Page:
Meet the Stanford hospitalist-turned-rapper changing healthcare in Las Vegas

There's a new voice adding to the end-of-life care discussion, to the tune of Rihanna and Eminem's hit "Love the Way You Lie." It's the voice of ZDoggMD, a self-described "international icon and man of mild-to-moderate mystery."

ZDoggMD dropped his latest music video "Ain't the Way to Die" at the end of July. It has already garnered 175,000 views on YouTube and 63,000 shares from his website.

He may star in more than 100 music videos, comedies and sketches about healthcare, but ZDoggMD is more than your average Internet sensation. Zubin Damania, MD, was a Stanford hospitalist when he decided to start moonlighting as the "Weird Al" Yankovic of the medical world. Things took off from there.

A musical mid-life crisis
"Ain't the Way to Die" was professionally directed by Michael Shaun Conaway, who plans to feature Dr. Damania in his documentary "Wake UP!" about people who incorporate their passions into their professions.

"I had my midlife crisis early," says Dr. Damania. After about eight years at Stanford, he yearned for some creativity in his career. "I decided I was going to reconnect with my passion, which is being a goofball."

The end-of-life number was co-written by Kaiser Permanente pediatrician Harry Duh, MD, and it was instrumentally and vocally backed up by Devin Moore of the indie-pop quartet Rabbit!. In the video ZDoggMD diverges from his goofy self, and takes a much more somber, emotionally-charged approach to the song.

Dr. Damania said he got a sense that the subject needed to be taken seriously after testing the waters on social media.

"We feel healthcare providers need to be reminded constantly about having this conversation in the outpatient space," said Dr. Damania. "They need to see the torture — it's not glamorous at all if you ignore these conversations."  

Dr. Damania has some musical background — he played guitar in high school and minored in music at University of California, Berkeley — but claims his talent is more comparable to a brute force.

"Weird Al was my idol as a kid, which got me absolutely no street cred, but it's the truth," he said. Dr. Damania began writing and filming videos on his own about everything from ulcers to vaccines to CPR. His biggest hit, "Readmission," has more than 1.1 million views on YouTube.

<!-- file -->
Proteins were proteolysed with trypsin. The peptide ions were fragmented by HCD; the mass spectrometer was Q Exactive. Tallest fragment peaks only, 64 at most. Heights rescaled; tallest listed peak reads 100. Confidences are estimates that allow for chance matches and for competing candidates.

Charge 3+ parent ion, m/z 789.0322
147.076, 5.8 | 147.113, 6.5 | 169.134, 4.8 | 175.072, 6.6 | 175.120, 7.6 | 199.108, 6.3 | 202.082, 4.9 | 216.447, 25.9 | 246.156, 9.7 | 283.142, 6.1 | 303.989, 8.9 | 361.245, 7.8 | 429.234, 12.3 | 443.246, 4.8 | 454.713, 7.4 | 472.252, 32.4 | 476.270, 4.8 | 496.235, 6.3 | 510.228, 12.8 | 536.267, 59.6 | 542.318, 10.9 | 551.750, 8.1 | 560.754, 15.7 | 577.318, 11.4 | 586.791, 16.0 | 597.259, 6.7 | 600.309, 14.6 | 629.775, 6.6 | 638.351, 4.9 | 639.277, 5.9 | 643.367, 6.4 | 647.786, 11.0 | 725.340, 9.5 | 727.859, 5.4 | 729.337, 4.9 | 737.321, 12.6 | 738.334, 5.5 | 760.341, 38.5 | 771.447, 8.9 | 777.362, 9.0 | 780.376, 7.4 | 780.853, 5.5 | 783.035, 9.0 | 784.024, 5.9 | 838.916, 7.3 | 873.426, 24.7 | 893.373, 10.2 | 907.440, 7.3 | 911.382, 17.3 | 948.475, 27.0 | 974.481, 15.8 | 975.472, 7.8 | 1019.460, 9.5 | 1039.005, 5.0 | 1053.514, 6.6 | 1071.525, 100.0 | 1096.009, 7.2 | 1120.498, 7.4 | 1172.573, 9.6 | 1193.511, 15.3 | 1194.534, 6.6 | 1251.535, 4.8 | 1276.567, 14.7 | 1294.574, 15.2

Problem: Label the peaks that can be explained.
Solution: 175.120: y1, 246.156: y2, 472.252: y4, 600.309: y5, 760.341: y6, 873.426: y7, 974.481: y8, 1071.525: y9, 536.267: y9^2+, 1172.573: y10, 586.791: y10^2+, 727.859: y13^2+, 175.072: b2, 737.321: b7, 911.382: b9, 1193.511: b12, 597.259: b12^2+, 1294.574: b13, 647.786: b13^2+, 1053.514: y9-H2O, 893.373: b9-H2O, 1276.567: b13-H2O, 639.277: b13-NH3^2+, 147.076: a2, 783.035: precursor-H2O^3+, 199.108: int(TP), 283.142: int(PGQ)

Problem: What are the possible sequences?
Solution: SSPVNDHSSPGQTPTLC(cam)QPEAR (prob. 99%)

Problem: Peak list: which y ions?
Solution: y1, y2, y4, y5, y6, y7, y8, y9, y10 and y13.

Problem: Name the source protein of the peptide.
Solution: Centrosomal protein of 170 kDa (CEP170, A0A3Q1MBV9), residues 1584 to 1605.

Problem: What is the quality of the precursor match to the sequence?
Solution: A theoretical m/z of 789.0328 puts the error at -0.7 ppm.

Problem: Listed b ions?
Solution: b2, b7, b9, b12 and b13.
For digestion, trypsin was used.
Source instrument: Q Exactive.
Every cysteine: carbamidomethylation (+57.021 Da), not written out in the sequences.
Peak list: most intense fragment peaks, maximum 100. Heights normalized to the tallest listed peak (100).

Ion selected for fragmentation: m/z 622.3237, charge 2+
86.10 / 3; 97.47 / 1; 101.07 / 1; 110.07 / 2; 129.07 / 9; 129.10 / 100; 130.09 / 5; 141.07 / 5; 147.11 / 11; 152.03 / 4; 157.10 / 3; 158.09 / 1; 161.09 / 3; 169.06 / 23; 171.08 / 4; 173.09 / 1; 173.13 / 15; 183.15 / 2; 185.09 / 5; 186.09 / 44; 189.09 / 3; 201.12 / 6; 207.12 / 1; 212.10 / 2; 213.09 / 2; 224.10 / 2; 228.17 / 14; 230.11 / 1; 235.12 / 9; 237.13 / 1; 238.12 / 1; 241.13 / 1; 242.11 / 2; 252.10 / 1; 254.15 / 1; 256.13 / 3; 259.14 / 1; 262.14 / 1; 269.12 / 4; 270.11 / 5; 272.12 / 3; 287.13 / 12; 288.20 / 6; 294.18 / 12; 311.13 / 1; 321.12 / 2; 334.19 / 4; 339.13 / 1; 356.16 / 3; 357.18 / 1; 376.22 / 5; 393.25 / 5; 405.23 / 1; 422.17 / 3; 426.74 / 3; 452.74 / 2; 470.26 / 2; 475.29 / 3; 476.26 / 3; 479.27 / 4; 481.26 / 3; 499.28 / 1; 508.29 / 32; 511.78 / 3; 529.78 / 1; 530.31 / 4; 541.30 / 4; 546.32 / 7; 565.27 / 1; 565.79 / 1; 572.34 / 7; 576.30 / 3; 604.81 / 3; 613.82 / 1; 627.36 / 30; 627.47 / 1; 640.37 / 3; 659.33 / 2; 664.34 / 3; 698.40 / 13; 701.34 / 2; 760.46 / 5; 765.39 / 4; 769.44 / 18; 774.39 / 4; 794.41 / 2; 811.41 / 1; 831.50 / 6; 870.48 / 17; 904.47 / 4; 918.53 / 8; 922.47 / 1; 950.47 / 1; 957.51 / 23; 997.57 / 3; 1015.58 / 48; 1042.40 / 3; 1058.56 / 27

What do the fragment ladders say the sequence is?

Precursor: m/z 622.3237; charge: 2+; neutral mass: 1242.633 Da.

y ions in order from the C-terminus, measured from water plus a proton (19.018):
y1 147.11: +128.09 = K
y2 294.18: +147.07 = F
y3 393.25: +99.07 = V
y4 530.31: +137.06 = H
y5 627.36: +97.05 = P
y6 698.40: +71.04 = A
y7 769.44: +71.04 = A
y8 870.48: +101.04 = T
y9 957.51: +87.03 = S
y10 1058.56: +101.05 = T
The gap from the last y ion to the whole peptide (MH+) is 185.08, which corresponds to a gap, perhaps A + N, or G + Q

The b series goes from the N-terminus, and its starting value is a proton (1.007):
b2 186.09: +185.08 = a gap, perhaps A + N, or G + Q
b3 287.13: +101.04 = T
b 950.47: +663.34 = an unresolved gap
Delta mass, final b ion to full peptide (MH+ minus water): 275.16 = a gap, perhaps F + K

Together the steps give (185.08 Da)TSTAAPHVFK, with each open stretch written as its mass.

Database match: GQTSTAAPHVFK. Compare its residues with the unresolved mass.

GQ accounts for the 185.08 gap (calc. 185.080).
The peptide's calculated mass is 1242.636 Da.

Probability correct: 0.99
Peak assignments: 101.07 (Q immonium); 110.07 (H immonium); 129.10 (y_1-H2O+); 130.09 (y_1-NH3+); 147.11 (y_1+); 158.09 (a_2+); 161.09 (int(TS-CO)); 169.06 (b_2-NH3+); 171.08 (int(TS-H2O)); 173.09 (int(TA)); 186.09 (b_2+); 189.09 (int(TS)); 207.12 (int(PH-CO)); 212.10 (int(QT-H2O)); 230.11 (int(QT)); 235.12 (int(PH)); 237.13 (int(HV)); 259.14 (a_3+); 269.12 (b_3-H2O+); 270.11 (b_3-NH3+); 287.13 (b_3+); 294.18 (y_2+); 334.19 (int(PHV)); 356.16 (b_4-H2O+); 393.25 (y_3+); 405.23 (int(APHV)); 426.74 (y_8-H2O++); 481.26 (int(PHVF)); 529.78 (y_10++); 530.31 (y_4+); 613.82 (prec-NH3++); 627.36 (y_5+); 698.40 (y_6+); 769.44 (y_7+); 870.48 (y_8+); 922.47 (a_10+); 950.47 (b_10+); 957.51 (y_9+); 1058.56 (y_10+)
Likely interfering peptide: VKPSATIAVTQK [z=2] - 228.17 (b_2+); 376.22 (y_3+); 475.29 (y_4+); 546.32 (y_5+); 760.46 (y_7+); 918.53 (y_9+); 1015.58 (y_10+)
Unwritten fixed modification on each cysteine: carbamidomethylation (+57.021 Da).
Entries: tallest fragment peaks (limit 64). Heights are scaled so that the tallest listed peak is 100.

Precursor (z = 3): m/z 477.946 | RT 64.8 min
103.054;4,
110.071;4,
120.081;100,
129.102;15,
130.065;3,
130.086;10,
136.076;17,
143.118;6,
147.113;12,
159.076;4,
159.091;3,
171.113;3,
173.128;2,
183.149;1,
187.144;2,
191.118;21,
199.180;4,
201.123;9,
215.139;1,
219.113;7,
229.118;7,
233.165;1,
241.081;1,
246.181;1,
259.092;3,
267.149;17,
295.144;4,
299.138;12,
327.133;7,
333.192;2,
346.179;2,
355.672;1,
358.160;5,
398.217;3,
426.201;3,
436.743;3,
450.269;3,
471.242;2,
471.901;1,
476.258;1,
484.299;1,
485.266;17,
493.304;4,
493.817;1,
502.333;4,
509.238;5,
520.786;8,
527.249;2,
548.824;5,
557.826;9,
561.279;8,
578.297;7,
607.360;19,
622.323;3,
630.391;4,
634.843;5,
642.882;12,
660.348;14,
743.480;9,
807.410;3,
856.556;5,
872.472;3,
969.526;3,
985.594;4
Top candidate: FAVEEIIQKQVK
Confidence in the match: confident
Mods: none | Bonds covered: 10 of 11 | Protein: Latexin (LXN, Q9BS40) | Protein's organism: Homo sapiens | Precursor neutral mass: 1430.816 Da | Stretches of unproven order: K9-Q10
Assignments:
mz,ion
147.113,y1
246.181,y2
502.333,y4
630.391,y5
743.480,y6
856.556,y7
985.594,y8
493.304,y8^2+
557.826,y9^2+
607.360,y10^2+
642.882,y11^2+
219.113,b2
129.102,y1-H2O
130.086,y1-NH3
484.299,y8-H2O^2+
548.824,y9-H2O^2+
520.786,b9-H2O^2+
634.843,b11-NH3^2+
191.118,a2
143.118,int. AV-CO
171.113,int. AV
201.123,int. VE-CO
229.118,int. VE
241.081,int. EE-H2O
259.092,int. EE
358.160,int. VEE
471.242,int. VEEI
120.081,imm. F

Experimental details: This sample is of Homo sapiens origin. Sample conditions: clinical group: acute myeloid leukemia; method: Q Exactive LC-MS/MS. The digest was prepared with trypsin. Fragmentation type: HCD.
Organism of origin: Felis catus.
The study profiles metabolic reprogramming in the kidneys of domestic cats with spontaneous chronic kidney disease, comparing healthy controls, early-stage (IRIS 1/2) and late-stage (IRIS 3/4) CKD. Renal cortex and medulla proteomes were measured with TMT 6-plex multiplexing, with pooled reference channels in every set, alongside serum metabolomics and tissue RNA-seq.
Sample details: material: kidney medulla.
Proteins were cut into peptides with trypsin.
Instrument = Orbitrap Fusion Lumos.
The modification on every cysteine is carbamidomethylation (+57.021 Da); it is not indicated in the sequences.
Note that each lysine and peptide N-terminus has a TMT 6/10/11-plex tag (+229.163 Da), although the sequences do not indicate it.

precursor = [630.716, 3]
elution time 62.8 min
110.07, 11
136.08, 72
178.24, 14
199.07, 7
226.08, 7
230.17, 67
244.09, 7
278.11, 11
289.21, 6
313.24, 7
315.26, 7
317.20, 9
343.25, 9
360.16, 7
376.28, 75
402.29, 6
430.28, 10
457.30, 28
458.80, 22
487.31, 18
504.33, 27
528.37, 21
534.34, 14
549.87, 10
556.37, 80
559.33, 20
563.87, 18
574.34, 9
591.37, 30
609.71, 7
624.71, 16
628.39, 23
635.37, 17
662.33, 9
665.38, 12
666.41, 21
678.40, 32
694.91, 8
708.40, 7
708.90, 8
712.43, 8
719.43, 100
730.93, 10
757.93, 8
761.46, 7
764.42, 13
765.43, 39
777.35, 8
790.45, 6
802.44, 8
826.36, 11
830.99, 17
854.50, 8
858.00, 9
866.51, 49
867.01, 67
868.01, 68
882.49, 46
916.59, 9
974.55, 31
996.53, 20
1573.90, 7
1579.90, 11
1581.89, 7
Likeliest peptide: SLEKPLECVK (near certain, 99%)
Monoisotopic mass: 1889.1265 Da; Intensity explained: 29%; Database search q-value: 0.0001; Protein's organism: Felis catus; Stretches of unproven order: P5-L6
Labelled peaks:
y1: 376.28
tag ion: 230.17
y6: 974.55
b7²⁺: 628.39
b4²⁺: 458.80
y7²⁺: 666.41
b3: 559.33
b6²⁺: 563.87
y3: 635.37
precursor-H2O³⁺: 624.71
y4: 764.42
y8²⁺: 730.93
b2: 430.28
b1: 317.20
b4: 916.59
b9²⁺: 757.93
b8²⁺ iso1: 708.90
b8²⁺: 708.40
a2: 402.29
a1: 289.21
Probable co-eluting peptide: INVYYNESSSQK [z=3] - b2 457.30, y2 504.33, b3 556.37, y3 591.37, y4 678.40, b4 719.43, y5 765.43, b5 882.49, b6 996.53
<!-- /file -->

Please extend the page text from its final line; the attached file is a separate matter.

In addition to his musical pursuits, Dr. Damania continues to practice as adjunct faculty at the University of Nevada on a volunteer basis. He is also disrupting healthcare delivery in downtown Las Vegas. There he launched the primary care clinic Turntable Health as part of Zappos CEO Tony Hsieh's Downtown Project.

Turning the tables on primary care in Las Vegas
The videos led Dr. Damania to Mr. Hsieh, who attended Harvard University with his wife. After incessantly emailing the Zappos CEO, Dr. Damania finally got a response — and an opportunity he couldn't ignore.

Mr. Hsieh told Dr. Damania if he left his job at Stanford, he would give him some resources to redesign healthcare in downtown Las Vegas. But there was a catch. Dr. Damania had to make it work — funding was limited and his project had to be financially feasible right off the bat.

"I never would have thought making videos would have led to this kind of crazy offer," Dr. Damania said. Despite the naysayers, Dr. Damania was compelled to see if he could pull it off. "It was a huge life change and terrifying," he said. "But just making videos wasn't enough."

In partnership with Cambridge, Mass.-based Iora Health, Dr. Damania made Turntable Health ("Primary care, remixed," the website touts) a reality in Las Vegas a year and a half ago. The primary care clinic offers a team-based, membership model of capitated care. According to Dr. Damania, the innovation behind it is three-fold.

First, the payment model is membership-based, so patients pay a flat fee for care at the clinic. There are no copays. Turntable Health takes self-pay patients and patients of member employers and unions, such as the culinary workers union and other local businesses like GoldSpike Hotel & Casino. It also teamed up with Nevada Health CO-OP to offer coverage for the clinic on the federal health exchange.

Second, the care model is driven by team health coaches, who are nonclinicians screened for empathy and trained in motivational interviewing skills. Four health coaches per physician allows providers to practice at the top of their license, according to Dr. Damania. The clinic offers patients 24/7 physician access via text, video chat and email, as well as a host of wellness services, such as yoga classes, which are offered at its downtown location. The clinic has plans to expand to more locations, enough "so that just about anyone [in Las Vegas] can walk or bike to Turntable Health," according to its website.

Third, the clinic uses Iora's purpose-built EHR, which focuses on the narrative of patient stories and issues, rather than episodic, billable transactions. It also includes a population health dashboard to proactively manage chronic conditions. The platform enables care to be more cohesive, and allows patients to access their records, Dr. Damania said.

In addition bringing these innovations to primary care in Las Vegas, one major perk of Dr. Damania's new gig? He can use Turntable Health's facility as a set for more ZDoggMD videos. He continues to put his voice on YouTube airways.

"I hope others in the healthcare space can see the example in our videos and think, 'I am going to do something interesting and creative to help healthcare wake up,' " Dr. Damania said. "If we use our innate passions and creativity, we can do a lot of damage in a good way."

 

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